DPVCG Meeting Call

28 SEP 2022


beatriz, delaram, georg, harsh, paul

Meeting minutes

Previous minutes

dpv-legal external vocabs

Bert Van Nuffelen suggested using EU vocabularies as an authoritative source for concepts currently in DPV-LEGAL. Namely countries and EU membership.

See https://github.com/w3c/dpv/issues/46 for the issue and discussion.

Given that the EU vocabularies are authoritative and well-maintained, we decide to remove these concepts from DPV-LEGAL and use the ones from EU instead.

This means rewriting most of concepts to use EUvoc IRIs, e.g. for expressing laws and authorities and other sources.

If there are other authoritative vocabularies, then alignment is simple given that they all use ISO 3166 codes for countries.

ISO 27560 Consent Record

The standard is closing towards stability, with an expected publication date of June 2023.

Once the schema is relatively stable and consensus is reached, DPV will provide a guide on creating consent records based on 27560, along with providing the relevant 'schema' and vocabulary.

An example of how using DPV can be used for the current draft is here - https://github.com/coolharsh55/dpv-consent-record


We discussed the need (and limitation) for simple mechanisms to express rules over DPV defined information.

The proposal is to have `hasRule` as a relation that takes a target `Rule`, which may be of type `Permission`, `Prohibition`, and `Obligation`. For anything more, we refer to external vocabularies such as ODRL.

These rules can be associated with any /block/ such as PDH's. If they have to be applied over single concepts, e.g. to say data category Identifier is prohibited, then it is tricky to express this.

Because using triple notations, there are two sets of information here - 1) `hasPersonalData Identifier`; and 2) `hasRule Prohibited`.

Alternative is to provide specific relations, e.g. as `hasProhibition [ hasPersonalData Identifier ]` - which is still the same solution with a less elegant expression, no explicit notation of the /rule/, and requires creating such relations for every type of rule.

Paul has asked for examples (e.g. mailing list) for how the proposed rule expression will work. The next meeting will discuss the examples and decide on rule expression.

Right Exercise

Rights can be of two types - `ActiveRight` which means some action must be taken to exercise it, and `PassiveRight` which means no action needs to be taken as it is always under exercise.

Examples are GDPR (D)SAR or Data Portability being active rights, while right to privacy is a passive (and fundamental) right.

We therefore focus on how to exercise active rights.

georg raised an interesting question - if some information is needed to exercise right, this should be indicated in the notice/record. The appropriate legal basis for this would be legal obligation.

We discussed the use-cases for rights, and tried to identify the key information / concepts.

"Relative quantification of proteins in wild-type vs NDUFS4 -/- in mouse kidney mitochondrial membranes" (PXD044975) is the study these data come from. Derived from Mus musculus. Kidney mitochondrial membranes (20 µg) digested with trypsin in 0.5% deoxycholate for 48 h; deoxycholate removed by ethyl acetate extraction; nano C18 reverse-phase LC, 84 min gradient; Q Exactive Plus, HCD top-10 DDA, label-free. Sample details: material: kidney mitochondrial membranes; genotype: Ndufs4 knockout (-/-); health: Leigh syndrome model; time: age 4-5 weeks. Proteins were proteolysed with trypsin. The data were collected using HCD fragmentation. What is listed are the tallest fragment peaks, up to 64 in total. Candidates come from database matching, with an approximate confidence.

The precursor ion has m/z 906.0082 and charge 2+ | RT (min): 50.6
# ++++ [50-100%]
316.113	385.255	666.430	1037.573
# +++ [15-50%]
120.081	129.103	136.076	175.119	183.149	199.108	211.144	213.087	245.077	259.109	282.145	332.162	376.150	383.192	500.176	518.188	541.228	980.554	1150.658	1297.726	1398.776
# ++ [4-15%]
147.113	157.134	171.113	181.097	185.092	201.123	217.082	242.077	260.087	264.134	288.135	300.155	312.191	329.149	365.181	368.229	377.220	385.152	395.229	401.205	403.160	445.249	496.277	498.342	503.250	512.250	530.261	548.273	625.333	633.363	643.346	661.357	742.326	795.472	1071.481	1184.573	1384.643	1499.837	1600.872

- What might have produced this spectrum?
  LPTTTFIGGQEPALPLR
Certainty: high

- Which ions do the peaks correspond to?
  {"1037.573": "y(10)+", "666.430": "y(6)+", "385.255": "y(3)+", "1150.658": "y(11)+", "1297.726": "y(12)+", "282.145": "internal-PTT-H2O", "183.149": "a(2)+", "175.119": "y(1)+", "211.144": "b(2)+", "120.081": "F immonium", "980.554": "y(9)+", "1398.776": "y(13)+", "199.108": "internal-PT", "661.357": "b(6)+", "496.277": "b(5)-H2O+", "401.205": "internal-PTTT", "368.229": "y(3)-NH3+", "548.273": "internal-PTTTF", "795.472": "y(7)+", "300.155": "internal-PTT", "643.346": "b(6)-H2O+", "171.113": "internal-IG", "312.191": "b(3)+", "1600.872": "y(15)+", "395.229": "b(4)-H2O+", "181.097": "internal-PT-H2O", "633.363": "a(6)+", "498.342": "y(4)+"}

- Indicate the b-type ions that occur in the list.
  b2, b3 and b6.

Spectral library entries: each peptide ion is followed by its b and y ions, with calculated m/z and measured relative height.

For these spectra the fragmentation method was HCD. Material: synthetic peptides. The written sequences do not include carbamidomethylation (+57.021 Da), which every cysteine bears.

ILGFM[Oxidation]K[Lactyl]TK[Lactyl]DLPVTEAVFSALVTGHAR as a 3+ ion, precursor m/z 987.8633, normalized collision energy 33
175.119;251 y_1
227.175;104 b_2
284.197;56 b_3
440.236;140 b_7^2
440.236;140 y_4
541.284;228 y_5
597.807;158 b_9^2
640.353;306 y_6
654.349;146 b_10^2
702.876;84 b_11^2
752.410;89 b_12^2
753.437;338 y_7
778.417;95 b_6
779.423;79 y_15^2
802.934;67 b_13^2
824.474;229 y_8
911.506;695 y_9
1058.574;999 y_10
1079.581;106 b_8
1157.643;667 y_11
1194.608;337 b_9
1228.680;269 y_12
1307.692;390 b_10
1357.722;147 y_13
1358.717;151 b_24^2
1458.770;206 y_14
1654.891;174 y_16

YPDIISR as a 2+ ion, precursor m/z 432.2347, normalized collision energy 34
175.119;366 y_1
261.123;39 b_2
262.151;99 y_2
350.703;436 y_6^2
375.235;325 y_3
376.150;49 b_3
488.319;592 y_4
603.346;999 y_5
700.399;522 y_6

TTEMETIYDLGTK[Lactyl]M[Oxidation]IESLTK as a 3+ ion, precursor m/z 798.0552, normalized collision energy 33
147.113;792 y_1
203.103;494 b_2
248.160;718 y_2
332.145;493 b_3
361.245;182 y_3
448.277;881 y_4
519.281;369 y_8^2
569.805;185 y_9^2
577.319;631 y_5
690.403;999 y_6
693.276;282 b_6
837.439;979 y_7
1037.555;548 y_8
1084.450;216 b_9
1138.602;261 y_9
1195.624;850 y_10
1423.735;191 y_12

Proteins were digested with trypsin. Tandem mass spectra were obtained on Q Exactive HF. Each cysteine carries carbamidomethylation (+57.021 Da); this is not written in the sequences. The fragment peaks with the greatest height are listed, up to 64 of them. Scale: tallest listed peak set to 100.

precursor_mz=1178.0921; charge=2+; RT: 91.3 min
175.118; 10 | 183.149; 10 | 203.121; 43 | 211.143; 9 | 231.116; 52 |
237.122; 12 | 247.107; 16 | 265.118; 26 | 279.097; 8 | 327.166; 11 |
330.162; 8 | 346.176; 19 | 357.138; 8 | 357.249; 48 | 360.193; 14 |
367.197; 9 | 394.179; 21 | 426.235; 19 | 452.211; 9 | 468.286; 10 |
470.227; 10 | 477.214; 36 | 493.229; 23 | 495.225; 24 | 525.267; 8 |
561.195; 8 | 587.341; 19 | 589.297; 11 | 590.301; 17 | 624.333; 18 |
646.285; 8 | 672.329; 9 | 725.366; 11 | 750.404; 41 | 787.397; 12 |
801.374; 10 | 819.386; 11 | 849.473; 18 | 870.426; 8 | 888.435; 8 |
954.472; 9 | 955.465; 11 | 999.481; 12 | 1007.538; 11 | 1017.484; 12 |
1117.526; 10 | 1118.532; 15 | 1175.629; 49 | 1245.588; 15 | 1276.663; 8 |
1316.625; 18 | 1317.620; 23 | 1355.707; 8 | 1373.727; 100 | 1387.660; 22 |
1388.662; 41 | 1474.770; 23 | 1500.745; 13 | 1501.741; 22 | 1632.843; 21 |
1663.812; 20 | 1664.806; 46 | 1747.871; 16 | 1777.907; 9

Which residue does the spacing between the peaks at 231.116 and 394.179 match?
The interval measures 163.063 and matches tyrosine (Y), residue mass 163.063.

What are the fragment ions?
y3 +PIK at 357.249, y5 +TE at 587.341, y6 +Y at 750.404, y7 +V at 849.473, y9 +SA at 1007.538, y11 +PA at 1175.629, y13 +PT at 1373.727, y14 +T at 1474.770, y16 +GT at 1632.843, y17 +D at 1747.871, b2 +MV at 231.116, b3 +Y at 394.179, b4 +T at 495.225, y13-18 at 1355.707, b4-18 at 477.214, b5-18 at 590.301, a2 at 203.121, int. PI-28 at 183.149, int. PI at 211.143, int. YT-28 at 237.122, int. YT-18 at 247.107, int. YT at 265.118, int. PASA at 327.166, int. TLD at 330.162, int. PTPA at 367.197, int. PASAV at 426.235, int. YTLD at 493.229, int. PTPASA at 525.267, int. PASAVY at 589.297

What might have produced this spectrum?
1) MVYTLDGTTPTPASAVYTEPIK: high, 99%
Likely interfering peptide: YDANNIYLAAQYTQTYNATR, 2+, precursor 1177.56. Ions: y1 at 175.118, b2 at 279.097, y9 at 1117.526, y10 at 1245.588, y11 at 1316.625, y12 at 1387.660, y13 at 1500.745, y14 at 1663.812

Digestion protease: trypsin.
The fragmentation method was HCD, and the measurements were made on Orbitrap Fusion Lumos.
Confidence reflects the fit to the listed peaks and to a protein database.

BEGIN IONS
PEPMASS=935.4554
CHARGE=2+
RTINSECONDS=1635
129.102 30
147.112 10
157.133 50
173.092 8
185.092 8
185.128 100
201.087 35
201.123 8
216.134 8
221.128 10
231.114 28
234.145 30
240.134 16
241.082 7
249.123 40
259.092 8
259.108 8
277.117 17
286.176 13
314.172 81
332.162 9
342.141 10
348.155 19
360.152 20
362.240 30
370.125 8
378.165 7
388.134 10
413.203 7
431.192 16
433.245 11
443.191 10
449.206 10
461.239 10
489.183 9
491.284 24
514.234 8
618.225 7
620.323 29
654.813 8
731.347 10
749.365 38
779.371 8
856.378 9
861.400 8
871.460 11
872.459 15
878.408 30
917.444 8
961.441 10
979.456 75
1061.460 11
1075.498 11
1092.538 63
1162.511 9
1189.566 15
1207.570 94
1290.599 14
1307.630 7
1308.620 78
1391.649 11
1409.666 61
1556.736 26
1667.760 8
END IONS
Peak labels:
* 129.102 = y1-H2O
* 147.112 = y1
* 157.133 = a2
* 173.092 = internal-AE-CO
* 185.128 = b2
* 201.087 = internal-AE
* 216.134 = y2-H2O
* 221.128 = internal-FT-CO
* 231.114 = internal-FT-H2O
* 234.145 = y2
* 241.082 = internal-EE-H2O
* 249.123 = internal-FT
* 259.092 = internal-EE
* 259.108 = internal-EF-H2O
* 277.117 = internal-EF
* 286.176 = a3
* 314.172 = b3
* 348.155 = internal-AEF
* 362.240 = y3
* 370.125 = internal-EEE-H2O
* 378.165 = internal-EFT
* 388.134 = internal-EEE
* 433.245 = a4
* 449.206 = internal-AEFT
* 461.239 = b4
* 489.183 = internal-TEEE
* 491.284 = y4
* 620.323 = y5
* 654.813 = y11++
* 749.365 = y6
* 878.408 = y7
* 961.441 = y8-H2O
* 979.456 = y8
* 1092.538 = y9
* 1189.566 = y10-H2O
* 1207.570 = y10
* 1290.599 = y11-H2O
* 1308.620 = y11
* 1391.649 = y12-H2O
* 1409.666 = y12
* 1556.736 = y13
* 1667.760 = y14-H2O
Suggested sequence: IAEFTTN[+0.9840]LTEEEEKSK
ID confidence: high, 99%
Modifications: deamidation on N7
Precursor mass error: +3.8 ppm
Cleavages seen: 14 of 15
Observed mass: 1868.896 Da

We have `Right` and `hasRight` in DPV. We need a way to indicate how/where to exercise that right.

This can be through a relation `isExercisedAt` that points to some resource or link where the right exercise can be requested or performed.

To express what is needed for this, such as some information (e.g. email) or technical measure (e.g. authentication) - a PDH instance can be used which provides the framework for describing purposes, processing, personal data, entities associated.

To indicate who made the request, which may not always be the data subject but an authorised party, the relations `isMadeBy` and `isMadeTo` were discussed.

Note - we have `isIndicatedBy` which can be reused here with a complement as `isIndicatedTo`

To indicate the data subject whose right is being exercised, the existing `hasDataSubject` can be used. As with consent, it may not be necessary to always duplicate informatoin on who indicated and who the data subject if they are the same.

A single access point for rights can handle multiple rights. This can be indicated by using `hasRight` with all the rights.

To indicate the scope of the request, e.g. a specific purpose or personal data, or a temporal duration, `hasScope` and `Scope` can be used.

An open question is how to express the authorisation (relation or information) between Data Subject and the request initiator. We may need to establish a way for these relationships and information.

Rights exercises have stages/events. There is a request by the data subject, then an acknowledgement by the controller, then a response.

Response may be successul exercise of the right, and may contain additional information and/or actions such as download data or view a page.

Response may be failure to exercise right with justification, or an intermediary stage asking for more information or authentication.

An open question for requests - how to express data should be in a specific format, e.g. PDF.

An open question - how to express where information should be communicated, e.g. via emails.

We will circulate ideas/proposals/discussions via the mailing list, and take this up again next week.

Next meeting

We will meet again in 1 week, on OCT-15 13:00 WEST / 14:00 CEST.

Topics will be Rules and Rights Exercise, with other items on agenda and AOB.

Minutes manually created (not a transcript), formatted by scribe.perl version 192 (Tue Jun 28 16:55:30 2022 UTC).